Celebrant: The day of the Lord is coming, when He will bring us the fullness of joy and salvation. Trusting in Him, we now pray with confidence.
That the Church may joyfully announce the first coming of Christ and prophetically prepare for His Second Coming, we pray to the Lord...
That all elected officials may seek the wisdom of God and put their trust in His guidance, we pray to the Lord...
For those who have been unjustly accused of wrongdoing because they have stood up for God's law and defended the sanctity of life, we pray to the Lord...
For all students, that through their studies they may discern the hand of the Lord in history and in current events, we pray to the Lord...
That the sick may be comforted, strengthened, and healed according to God's will, we pray to the Lord...
That all the departed may enjoy eternal light, peace, and joy in the Kingdom of Heaven, we pray to the Lord...
We wait in joyful hope
For the coming of Your Son.
Until that Day,
Give us the joy of faithfulness to You in all things.
We ask this through Christ our Lord. Amen.
My one regret
"My abortion is definitely the one thing I regret. There will always be remorse and sadness. The feeling of the loss of a child will always be there. I wish I could have known then what abortion was all about and its devastating effects on the woman. So many women feel that if they had more support and truth during their crisis pregnancy many lives would have been saved." - from the post-abortion testimonies at www.AbortionTestimonies.com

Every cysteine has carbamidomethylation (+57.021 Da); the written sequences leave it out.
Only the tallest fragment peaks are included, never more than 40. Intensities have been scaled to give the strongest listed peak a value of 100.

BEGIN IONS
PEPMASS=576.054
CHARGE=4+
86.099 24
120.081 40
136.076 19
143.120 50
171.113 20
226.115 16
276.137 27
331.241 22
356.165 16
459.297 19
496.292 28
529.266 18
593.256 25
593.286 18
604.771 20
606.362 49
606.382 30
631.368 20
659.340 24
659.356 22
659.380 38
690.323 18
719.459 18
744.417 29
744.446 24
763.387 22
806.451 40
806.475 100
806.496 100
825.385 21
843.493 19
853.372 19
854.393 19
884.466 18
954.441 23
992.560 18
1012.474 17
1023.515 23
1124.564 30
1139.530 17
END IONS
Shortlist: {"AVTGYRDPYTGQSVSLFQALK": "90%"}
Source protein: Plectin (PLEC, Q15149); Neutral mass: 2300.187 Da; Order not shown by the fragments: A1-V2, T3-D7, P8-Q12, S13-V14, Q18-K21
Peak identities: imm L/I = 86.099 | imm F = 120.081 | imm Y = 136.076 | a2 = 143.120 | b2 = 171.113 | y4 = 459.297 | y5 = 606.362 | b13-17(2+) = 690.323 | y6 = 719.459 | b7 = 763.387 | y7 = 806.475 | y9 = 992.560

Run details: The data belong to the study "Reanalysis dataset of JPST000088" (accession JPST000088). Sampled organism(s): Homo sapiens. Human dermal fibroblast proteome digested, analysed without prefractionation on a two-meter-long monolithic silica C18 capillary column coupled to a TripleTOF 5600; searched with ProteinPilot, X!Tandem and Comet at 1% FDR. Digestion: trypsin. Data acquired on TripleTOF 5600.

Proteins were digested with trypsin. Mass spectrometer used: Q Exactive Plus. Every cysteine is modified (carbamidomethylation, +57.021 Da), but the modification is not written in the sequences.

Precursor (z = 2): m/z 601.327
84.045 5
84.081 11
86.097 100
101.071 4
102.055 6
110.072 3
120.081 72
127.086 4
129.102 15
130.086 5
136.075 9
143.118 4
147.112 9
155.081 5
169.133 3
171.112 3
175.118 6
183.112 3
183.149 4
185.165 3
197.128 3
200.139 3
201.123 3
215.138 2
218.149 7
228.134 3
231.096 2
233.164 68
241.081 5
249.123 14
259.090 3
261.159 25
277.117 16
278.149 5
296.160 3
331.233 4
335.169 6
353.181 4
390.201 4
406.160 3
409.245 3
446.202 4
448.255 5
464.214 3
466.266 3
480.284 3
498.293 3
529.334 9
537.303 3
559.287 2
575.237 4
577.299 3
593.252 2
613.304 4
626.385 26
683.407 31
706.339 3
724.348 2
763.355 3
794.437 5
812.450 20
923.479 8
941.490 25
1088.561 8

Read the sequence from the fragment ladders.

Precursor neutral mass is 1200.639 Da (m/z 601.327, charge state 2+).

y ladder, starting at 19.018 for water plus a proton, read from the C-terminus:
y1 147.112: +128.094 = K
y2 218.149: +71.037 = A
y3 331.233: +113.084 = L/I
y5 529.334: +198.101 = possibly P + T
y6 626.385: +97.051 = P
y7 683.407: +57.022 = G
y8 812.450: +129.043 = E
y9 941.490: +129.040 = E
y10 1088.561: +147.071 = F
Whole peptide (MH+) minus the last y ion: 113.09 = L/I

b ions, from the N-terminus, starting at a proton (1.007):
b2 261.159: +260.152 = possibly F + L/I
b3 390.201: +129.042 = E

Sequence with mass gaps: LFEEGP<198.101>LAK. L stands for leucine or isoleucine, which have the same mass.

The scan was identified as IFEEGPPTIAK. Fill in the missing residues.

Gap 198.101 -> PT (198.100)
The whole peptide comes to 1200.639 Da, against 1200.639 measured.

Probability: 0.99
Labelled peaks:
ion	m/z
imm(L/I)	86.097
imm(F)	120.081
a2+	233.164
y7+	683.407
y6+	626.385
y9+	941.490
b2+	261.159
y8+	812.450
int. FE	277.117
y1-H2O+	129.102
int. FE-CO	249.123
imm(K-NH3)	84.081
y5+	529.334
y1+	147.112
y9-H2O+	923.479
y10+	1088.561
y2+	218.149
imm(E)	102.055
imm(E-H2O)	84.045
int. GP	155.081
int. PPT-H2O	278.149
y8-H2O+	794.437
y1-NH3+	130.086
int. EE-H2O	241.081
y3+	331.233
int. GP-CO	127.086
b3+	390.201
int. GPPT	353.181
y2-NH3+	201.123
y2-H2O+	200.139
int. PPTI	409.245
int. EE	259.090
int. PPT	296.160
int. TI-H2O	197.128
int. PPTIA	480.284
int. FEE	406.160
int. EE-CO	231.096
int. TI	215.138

2 Thes 3:7-12
Watch a video with homily hints
The liturgical readings in these days are pointing us toward the end of time, and the culmination of salvation history. It is good for the preacher to point out that the themes about the second coming, in these final Sundays of the liturgical year, will blend smoothly with the first part of Advent, when the theme is likewise the second coming of the Lord.
The readings of today convey conflict on many levels - within oneself, in families and communities, between Church and state, between nations, and in the heavens. Although God is almighty, he allows good and evil to conflict with each other, and allows his people to choose sides. Once we choose, we have to fight for what we have chosen, and even when we are on God's side, it will not be easy. There is always a price to pay for doing what is right, because evil is always fighting against the good.
This is the overall context in which the Church's defense of human life in our day needs to be understood, and in which our own acknowledgement of the sanctity of life needs to be understood. It is never enough just to be content with acknowledging to others the beauty of life and presenting that beauty. Some, in doing this, consider themselves exempt from the full-scale war that has been launched against the sanctity of life in our day.
John Paul II's encyclical "Evangelium Vitae" (The Gospel of Life) makes it clear that nobody is exempt from this war. Some pay a higher price than others for their conscientious objection to the forces of death - for example, medical professionals who refuse to take part in actions that take or endanger the very lives they are committed to serve. Our suffering may, on the other hand, simply be the ridicule or misunderstanding of family, friends, or fellow Christians when we take a strong stand against abortion.
We have to be ready to fight, both as individuals and as a Church community. We have to be fearless in the face of laws and public policies which contradict the Gospel of Life, and challenge those laws. In the end, "not a hair on your head will be destroyed."